Look, on that hard drive! It’s an RPG! It’s a fighting game! It’s a shoot ’em up! No, it’s Evoland 2! I’ve had this game for about a week now and I’m still not sure what to call it other than odd. It combines genres of games a lot like how I cook: mixing things together until it looks about right, with an odd aftertaste that you can’t quite put your finger on. Evoland 2: A Slight Case of Space Time Continuum Disorder is the ‘spiritual successor’ to Evoland and boy is it wacky.
On the surface Evoland 2 looks like your typical Japanese RPG. You have your young boy hero tasked with a vague yet important quest to save the world, accompanied by a young, spunky girl who will play as his foil. However, after the first forest filled with animals that all want you dead, the world’s graphics and its gameplay changes again and again. Perhaps a stealth element is added, or maybe this particular level will be a side-scrolling platformer. The entirety of core gameplay features can be turned on its head, throwing you into a situation you had absolutely no idea could even happen. You never know what to expect because all of time and space is out of wack and it’s treating you like a rental car with full coverage insurance.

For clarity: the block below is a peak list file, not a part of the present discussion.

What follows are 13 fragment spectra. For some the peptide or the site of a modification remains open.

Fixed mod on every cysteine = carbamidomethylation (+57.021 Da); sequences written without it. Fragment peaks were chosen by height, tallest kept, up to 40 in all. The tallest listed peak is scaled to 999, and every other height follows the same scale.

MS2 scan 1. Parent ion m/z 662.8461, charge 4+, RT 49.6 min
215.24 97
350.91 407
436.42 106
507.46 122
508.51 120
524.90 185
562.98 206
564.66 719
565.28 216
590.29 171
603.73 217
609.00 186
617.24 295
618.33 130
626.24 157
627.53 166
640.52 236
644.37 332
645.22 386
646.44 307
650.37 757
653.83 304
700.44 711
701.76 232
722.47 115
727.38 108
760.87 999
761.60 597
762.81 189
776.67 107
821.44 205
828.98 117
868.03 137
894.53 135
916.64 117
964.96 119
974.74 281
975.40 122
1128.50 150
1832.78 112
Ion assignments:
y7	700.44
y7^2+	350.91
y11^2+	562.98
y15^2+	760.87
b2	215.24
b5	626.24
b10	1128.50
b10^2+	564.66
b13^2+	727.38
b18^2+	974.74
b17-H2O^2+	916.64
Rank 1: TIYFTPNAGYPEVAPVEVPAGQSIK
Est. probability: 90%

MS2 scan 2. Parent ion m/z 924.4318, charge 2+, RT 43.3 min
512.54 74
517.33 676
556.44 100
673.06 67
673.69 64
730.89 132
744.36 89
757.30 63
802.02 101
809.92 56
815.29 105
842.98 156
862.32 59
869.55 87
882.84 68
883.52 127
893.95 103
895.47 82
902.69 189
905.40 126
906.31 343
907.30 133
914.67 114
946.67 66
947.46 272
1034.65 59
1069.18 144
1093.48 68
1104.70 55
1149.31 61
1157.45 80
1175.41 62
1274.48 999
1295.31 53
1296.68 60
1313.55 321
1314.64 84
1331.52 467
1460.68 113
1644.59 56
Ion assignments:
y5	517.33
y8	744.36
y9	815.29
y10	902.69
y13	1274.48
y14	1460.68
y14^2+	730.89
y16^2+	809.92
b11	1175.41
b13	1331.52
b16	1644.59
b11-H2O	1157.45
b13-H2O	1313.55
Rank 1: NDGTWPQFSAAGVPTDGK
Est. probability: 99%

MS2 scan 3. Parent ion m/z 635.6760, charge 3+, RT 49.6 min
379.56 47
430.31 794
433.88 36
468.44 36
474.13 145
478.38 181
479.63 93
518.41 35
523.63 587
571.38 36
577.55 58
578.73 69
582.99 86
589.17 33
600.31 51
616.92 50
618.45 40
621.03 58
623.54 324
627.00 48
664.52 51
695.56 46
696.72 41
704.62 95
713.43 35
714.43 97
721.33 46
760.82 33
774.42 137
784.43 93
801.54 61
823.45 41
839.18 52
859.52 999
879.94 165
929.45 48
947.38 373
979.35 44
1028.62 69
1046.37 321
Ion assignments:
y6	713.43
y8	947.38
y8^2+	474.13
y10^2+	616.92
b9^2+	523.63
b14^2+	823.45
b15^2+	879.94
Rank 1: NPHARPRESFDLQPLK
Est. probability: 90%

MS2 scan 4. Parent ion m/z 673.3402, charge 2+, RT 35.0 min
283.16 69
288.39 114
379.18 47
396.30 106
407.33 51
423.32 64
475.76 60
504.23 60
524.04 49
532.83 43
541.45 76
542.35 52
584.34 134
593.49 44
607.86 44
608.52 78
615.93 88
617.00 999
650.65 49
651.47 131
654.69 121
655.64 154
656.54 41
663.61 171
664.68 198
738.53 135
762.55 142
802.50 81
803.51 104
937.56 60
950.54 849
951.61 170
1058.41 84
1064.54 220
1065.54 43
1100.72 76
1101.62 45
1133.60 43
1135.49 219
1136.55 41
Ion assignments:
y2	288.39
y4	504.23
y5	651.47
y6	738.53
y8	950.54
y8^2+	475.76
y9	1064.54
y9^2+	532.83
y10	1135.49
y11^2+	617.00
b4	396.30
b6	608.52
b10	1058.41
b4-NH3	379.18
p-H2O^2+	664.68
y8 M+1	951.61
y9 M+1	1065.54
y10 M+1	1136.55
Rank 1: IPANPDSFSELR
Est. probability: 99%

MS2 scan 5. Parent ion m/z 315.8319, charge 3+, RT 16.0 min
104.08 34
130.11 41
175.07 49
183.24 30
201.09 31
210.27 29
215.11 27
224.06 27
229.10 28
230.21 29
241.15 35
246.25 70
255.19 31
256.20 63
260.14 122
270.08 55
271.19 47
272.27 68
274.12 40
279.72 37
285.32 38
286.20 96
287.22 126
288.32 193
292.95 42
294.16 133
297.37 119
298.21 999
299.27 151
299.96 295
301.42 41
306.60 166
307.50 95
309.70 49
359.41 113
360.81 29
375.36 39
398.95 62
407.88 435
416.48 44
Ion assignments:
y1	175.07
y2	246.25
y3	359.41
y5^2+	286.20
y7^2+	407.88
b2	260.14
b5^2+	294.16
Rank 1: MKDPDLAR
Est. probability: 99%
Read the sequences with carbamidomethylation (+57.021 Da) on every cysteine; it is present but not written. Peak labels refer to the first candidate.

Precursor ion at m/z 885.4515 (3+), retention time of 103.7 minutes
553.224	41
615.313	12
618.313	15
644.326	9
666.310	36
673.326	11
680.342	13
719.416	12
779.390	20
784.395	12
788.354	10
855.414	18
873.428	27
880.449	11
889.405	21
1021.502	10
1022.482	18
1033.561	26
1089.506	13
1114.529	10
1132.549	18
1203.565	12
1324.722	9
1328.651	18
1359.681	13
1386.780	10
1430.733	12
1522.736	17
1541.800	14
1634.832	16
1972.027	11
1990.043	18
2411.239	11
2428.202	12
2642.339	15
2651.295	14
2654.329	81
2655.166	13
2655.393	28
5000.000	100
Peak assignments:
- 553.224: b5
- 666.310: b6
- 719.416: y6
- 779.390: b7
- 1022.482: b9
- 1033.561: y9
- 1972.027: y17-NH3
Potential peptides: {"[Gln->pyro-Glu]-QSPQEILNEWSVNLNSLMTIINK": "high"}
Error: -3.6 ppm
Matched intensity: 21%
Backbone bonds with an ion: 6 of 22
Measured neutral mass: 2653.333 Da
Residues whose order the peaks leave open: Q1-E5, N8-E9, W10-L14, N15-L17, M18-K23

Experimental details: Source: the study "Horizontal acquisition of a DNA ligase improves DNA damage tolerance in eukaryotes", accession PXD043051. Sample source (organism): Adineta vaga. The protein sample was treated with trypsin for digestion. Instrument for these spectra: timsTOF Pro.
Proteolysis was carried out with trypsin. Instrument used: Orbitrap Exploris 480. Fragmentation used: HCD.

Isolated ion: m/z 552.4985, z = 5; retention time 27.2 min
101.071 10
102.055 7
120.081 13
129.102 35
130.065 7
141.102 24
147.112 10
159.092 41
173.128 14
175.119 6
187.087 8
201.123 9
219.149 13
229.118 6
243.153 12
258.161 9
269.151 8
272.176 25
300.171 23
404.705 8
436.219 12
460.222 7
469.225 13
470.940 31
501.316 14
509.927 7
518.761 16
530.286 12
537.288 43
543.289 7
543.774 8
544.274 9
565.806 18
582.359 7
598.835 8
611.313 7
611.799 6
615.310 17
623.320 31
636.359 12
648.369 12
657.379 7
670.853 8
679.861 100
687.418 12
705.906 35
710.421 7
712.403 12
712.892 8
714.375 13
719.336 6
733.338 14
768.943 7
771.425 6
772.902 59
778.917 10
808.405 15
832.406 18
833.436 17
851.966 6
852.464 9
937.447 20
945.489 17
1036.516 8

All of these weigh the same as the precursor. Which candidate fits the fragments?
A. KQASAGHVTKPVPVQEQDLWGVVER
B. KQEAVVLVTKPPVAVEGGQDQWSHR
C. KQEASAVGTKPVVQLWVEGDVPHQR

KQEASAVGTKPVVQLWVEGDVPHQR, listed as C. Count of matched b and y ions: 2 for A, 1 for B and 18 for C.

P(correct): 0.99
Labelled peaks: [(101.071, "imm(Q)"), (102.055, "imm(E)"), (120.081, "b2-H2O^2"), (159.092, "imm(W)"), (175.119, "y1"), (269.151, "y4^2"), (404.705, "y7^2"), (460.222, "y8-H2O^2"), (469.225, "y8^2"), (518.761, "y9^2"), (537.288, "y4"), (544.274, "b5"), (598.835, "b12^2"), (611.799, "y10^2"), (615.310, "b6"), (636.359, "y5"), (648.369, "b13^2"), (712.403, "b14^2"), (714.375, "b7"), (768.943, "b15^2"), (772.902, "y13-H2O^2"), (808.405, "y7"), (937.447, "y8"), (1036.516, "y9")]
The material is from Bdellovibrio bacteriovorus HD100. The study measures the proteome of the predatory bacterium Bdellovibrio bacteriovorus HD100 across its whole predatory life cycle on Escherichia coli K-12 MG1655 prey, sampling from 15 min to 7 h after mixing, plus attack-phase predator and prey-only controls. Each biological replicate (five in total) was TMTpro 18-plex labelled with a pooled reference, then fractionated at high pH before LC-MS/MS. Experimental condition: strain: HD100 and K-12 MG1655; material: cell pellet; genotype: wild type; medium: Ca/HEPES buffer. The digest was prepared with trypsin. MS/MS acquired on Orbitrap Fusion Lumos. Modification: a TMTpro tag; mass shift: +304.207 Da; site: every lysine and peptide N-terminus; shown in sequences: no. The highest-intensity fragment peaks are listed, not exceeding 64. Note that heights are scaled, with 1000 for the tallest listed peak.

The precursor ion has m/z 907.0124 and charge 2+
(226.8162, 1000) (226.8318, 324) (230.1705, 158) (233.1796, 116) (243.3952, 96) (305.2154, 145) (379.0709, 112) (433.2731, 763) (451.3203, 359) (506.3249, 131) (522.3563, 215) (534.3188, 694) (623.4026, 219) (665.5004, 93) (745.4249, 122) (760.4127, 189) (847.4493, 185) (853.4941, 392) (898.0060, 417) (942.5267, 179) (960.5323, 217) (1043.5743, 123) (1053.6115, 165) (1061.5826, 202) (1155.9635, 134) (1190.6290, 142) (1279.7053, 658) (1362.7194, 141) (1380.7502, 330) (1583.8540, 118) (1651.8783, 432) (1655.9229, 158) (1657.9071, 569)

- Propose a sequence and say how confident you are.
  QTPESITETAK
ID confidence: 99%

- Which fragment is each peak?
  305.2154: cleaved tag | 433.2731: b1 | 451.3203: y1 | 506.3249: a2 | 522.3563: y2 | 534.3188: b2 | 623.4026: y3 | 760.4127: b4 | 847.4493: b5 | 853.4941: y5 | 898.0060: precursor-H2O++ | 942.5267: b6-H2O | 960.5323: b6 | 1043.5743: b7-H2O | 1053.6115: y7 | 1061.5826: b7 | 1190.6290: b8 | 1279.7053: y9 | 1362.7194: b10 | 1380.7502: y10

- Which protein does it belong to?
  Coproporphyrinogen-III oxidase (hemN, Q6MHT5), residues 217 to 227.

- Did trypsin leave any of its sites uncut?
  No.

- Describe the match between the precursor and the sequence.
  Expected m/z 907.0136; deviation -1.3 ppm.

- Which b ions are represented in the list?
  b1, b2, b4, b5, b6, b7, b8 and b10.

Just trying to explain the gameplay to someone is rather difficult since it changes fairly often. The beginning of the game is probably the most traditional. You have a sword, a health bar, an EXP bar, and a special ability granted by your companions. You smash up some monsters, such as deadly Ninja Squirrels or bears, collect coins and XP, and solve the occasional environmental puzzle. Next thing you know you’re in prison and you have to use stealth to escape. Then you’re in an arena fight and you have no more special abilities. Next you’re platforming through the obligatory sewer level (Which is still an annoying thing to have even if it’s a joke. I’m looking at you, Deadpool.) until finally you escape and– you get the picture.
After the first few changes the gimmick starts to wear a little thin. Just as you’re getting used to controls and gameplay cues your whole world will change beneath your feet. And while these are some rather nice looking worlds with some real polish on them, I would have liked a bit more time to explore. Perhaps the biggest draw back of the game is the fact that you never spend quite enough time in any given ‘time-line’ to really appreciate it. There is also little to no exploration outside of the linear path set for you in the game, and even when there is there’s often just an empty space and no reward for going the route less traveled.
While the concept of Evoland 2: A Slight Case of Space Time Continuum Disorder is definitely a unique one, satire and tongue-in-cheek jokes aren’t all a game needs to be great. With a little more freedom of discovery and a little less self-referential humor, this could’ve been a real contender in the marketplace. As it is, those of you hungry for something with a quirky, Japanese-style feel, and you’re not averse to set-on-rails storytelling, check it out!